[ARIN-consult] discounting registration fees for IPv6 assignments

Jimmy Hess mysidia at gmail.com
Sun Oct 28 21:26:59 EDT 2012

On 10/28/12, Bill Woodcock <woody at pch.net> wrote:
> On Oct 28, 2012, at 11:25 AM, Jo Rhett <jrhett at netconsonance.com> wrote:
> …except that we tried that experiment for, what, eight or ten years?  So if

There may have been an experiment tried for some number of years, but
there were no conclusive results.

> people weren't motivated by the discount-all-the-way-to-free, nor by the
> phasing-out of the discount over several years, do you really think they'd
> be motivated by it being discounted _again_, when they weren't the first

Discount, especially discount to 0  of  new IPv6 requests,  is not
motivation per se.
It is a removal of one barrier.  The removal of a barrier makes other
motivations more effective.

If nobody in an organization finds a motivation,  the org is not
likely to waste the time in even applying for IPv6.

If the organization, or some people in it _DO_ have a motivation,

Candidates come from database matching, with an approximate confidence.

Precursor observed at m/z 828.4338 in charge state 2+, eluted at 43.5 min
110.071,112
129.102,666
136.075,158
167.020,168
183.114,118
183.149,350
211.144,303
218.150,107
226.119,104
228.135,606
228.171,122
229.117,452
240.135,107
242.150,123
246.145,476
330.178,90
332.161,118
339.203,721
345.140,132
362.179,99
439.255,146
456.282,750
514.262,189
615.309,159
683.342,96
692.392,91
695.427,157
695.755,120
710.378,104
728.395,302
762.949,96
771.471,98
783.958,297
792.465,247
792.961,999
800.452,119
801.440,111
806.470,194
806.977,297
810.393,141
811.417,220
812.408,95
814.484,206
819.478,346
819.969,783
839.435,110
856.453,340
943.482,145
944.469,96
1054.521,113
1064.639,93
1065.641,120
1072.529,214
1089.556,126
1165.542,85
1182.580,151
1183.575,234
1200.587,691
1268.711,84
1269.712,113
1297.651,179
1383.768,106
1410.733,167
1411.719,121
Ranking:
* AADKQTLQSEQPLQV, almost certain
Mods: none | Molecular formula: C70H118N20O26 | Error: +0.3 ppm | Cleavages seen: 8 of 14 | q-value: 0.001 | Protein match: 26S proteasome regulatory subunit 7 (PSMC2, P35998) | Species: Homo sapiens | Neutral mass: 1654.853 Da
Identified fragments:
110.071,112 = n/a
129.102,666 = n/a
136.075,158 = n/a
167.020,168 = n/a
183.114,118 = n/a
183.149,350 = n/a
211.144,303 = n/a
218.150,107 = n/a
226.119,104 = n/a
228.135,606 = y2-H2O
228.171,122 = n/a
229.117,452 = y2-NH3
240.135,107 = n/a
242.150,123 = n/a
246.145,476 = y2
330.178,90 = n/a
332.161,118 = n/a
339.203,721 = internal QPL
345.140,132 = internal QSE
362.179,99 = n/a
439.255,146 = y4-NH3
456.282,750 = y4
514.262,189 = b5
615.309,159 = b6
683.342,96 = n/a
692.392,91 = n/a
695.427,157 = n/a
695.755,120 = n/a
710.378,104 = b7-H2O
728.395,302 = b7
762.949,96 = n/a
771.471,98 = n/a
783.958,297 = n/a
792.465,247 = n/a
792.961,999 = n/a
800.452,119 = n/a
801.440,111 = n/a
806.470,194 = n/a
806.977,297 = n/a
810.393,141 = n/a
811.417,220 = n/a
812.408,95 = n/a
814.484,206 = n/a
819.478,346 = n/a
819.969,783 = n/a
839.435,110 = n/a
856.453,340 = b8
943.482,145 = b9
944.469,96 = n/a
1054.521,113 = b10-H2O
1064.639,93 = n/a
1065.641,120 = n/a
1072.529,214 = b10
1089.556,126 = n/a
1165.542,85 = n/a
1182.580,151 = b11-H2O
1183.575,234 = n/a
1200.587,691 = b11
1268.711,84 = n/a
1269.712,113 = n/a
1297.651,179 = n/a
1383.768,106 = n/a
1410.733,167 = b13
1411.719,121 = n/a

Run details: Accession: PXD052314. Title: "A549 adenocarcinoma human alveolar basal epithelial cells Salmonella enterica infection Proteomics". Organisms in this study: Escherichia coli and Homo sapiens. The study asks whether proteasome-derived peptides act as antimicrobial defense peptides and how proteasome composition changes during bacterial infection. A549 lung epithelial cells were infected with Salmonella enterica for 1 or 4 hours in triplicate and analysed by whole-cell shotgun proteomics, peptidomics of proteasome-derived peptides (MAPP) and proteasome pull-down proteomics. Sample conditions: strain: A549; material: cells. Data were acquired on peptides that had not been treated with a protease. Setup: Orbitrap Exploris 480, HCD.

they may start the steps towards IP deployment,  but when they are
researching what is required for them to obtain address resources,
they find there are these costs,   that the organization cannot

Therefore, although there is motivation,  the deployment does not move
ahead... it gets delayed for consideration in  2014, 2015, 2016, ....

> It doesn't fix the ridiculously-large volume discounts, but it makes a step
> in the right direction.

IP resources are _not_  assets that ARIN sells to applicants.  ARIN
does not charge a fee for a certain number of IP address seats,  so
there is nothing the least bit wrong  that larger allocations have a
lower average cost per IP.

Now they do have these allocation-size based pricing,  which are
obviously meant to distribute ARIN costs  based on the relative sizes
of networks.

But it's not reasonable to say that the region's most massive IP
networks with the /12s  should pay almost all ARIN's costs,  via
per-IP pricing.

That makes ARIN too reliant on a small number of large organizations
for its survival, which creates extra risks,  those organizations
might object, and just collude and refuse to pay, it   makes entry
costs too low,   and  eventually means that smaller orgs are deprived
of meaningful participation.

> It doesn't get rid of the ISP/end-user distinction, but it makes a step in
> the right direction.

ISPs and End users at not the same.    ISPs  are allocated resources
to reassign to end users  connected to them;  a distinction is

>                                 -Bill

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